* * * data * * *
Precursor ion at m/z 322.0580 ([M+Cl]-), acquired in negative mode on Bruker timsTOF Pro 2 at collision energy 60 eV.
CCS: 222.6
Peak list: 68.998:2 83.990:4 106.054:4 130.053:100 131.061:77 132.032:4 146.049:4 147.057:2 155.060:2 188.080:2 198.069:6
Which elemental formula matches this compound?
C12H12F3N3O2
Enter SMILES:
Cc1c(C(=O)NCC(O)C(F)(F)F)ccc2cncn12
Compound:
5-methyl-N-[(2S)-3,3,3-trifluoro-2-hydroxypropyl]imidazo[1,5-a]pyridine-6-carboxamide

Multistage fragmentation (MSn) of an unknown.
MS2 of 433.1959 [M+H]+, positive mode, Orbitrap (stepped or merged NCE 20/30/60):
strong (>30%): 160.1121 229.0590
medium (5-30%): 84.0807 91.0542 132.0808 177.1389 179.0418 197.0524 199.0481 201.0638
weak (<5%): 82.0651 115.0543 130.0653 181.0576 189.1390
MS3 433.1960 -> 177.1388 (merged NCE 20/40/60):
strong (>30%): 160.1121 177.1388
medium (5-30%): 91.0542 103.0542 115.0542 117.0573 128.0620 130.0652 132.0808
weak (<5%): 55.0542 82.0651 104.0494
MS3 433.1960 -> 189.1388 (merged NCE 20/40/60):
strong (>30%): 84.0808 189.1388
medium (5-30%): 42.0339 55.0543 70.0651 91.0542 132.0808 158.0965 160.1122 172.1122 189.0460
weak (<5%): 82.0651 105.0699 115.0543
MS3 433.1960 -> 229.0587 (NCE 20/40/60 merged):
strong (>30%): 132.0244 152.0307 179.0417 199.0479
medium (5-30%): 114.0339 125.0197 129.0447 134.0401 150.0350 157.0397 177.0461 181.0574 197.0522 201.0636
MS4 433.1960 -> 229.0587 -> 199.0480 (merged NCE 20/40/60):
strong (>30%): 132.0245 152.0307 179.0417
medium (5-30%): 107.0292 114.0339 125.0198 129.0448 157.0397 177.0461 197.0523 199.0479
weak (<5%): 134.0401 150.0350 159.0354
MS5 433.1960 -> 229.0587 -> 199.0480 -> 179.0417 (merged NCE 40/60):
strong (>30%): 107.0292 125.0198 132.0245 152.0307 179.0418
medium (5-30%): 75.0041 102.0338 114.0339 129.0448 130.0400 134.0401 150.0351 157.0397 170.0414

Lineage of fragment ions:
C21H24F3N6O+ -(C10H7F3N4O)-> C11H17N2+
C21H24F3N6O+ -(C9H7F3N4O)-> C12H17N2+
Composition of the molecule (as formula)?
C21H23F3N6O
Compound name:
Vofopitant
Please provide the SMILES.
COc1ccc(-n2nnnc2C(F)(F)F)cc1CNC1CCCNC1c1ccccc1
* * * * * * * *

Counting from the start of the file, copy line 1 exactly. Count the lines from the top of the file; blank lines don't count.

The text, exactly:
Precursor ion at m/z 322.0580 ([M+Cl]-), acquired in negative mode on Bruker timsTOF Pro 2 at collision energy 60 eV.